Abstract The noncatalytic gas-solid reaction between calcined dolomite and CO2(g) has been studied in an electrobalance reactor as a function of temperature, pressure, and reactive gas composition. Multicycle tests consisting of as many as ten complete calcination-carbonation cycles were carried out to obtain information on sorbent durability. Surface area, pore volume, and pore size distribution measurements were made to supplement the reaction studies. This reaction is of interest both as a model for studying (he importance of structural property changes in gas-solid reactions, and as the basis for a possible process for the high temperature separation of CO2 from gas streams. Calcined dolomite is a superior sorbent to calcined CaCO3 in that larger fractional conversions of CaO and improved multicycle durability are possible. With CaO obtained from CaCO3, the first-cycle fractional recarbonation was limited to about 0.80, a value which decreased by 15 to 20% in each subsequent cycle. In contrast, the first-cycle fractional recarbonation of CaO in calcined dolomite was typically 0.90 to 0.95, and this value decreased by only 1 to 2% in each subsequent cycle. These advantages are atlributed to the ?excess? pore volume created by the original decomposition of MgCO3 in dolomite, and by a reduction in the rate of CaCO3 sintering in the presence of MgO.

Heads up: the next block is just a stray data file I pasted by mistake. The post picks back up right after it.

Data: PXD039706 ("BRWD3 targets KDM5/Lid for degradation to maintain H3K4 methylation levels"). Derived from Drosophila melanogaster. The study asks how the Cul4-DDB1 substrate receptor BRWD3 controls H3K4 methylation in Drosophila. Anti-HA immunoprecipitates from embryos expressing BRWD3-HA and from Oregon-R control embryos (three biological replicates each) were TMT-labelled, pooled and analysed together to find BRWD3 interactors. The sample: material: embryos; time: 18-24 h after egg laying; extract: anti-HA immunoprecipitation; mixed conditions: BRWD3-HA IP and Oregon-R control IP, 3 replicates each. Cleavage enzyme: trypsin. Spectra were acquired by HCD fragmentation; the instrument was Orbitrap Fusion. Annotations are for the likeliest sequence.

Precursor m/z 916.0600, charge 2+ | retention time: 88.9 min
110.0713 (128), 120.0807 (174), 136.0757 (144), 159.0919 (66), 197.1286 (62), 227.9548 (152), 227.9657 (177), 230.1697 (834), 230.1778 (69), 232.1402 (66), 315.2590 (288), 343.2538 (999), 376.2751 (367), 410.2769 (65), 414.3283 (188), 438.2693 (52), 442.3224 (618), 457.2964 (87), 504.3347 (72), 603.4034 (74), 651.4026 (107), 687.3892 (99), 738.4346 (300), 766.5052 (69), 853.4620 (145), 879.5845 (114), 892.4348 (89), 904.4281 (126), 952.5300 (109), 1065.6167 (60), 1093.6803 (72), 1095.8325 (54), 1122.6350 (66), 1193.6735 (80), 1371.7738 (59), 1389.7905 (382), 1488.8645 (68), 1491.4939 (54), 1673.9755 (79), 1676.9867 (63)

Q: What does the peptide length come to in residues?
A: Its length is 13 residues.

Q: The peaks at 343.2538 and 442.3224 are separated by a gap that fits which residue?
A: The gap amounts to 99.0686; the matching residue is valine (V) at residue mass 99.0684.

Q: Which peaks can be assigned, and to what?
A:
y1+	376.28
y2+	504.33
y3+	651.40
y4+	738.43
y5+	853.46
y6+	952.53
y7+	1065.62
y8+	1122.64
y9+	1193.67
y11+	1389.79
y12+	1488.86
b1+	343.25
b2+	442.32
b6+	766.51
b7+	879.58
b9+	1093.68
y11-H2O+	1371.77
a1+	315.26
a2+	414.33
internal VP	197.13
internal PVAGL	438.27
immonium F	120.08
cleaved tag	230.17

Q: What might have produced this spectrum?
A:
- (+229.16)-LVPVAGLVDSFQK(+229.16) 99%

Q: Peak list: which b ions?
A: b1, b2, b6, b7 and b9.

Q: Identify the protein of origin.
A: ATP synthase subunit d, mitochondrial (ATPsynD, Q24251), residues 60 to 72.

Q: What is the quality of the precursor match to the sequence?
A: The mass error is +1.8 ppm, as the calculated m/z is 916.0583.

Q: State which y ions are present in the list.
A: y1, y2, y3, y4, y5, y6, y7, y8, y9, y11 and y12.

Mendeley saves you time finding and organizing research
Choose a citation style from the tabs below